As the saying goes, "good things come to those who wait". Folks looking to purchase the Home Theater Master MX-1000 since the date it was first announced have especially had a lot of waiting to do, with various delays postponing the public release almost an entire year. But now, the wait is finally over. Was it worth it? Let’s see!
One cannot live on virtual buttons alone...
Simply put, the $290 USD Universal Remote Control Inc. Home Theater Master MX-1000 is a 12-device touchscreen learning remote control with full customization and PC editing capabilities. The very first thing most people notice about the MX-1000 is the unusually refined physical design. A large touchscreen at the top of the remote is flanked beneath with two buttons, [MAIN] and [PAGE]. Below that are further buttons for power, volume and channel controls. Just under those, surrounded by four transport control buttons, is the item that makes the MX-1000 a truly unique product: joystick menu control.
Having separate hard buttons for both volume, transport and menu controls displays an excellent design decision by Universal Remote. The major complaint about their earlier SL-9000 model was the lack of dedicated menu controls: it seems they’ve gone beyond the call of duty to compensate! Although not a new or unheard of implementation, the MX-1000 was the first fully learning remote announced to sport such a feature. Full five-way operation allows users to navigate device or disc menus and press the stick to make selections. It’s the absolute smartest use of a half inch (about 1cm) diameter area possible. Since every hard button has a unique shape and placement, it seems easy to locate a particular one when you’re groping in the dark. On the right-hand side of the remote is a LIGHT button for enabling the full backlighting. At the very bottom is a small jack for connecting to a PC. Although the unit I was shipped did not include a cable, it appears to use a durable 1/8" headphone jack.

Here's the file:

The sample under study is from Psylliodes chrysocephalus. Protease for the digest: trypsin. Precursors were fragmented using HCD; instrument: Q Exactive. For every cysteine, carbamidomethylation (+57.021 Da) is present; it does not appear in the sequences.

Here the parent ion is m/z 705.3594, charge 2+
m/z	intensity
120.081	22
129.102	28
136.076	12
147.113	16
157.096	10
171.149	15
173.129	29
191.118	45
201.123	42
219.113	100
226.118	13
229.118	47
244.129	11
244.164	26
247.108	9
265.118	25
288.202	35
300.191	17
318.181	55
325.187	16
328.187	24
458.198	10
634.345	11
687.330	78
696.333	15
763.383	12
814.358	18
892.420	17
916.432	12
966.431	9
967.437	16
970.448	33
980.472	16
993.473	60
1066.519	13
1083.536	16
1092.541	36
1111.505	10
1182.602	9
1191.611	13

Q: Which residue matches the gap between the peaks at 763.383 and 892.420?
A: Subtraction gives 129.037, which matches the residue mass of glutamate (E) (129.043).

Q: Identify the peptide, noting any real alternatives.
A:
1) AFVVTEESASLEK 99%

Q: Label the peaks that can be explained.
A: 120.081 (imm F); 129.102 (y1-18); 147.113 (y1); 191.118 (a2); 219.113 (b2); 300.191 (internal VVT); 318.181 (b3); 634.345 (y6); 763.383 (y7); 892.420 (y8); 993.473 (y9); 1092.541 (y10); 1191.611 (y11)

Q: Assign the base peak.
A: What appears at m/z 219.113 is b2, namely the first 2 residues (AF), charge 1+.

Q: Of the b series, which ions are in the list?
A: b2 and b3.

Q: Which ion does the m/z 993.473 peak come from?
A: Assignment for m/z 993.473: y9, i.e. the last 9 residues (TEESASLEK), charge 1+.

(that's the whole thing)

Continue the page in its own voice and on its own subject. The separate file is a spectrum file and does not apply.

The over eight inch (20cm) long remote tapers gracefully from about three inches (7.7cm) wide around the LCD to two inches (5cm) at the bottom. Despite appearing top-heavy, strategic placement of the battery compartment keeps the balance point dead center. Although well over an inch (2.5cm) thick, the bottom sides of the remote are angled inwards to provide comfortable finger grips for holding. This ergonomic styling required the four AA batteries to be mounted in a 2-by-2 arrangement, rather than the more traditional 1-by-4. I’ve been plagued by remotes with mysterious rattles in the past, so it’s nice to see that batteries are held securely with foam on the door: shaking the remote proves nothing is moving around inside.